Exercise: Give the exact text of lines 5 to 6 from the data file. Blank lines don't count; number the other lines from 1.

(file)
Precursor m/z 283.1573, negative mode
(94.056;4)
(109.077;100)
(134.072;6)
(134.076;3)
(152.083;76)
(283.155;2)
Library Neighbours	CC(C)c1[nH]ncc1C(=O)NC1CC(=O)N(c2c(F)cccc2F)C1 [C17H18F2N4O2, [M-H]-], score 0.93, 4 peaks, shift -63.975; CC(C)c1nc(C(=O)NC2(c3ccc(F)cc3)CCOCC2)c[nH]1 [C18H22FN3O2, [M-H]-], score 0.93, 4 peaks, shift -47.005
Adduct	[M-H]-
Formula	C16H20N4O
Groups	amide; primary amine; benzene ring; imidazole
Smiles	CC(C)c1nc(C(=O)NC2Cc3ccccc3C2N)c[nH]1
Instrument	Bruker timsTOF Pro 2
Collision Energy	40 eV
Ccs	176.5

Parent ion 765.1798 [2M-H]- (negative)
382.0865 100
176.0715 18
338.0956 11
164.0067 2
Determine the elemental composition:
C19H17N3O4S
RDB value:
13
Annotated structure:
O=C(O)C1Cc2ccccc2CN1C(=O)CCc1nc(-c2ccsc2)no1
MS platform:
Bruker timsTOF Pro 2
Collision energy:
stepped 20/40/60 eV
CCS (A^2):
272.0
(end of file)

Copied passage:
(134.076;3)
(152.083;76)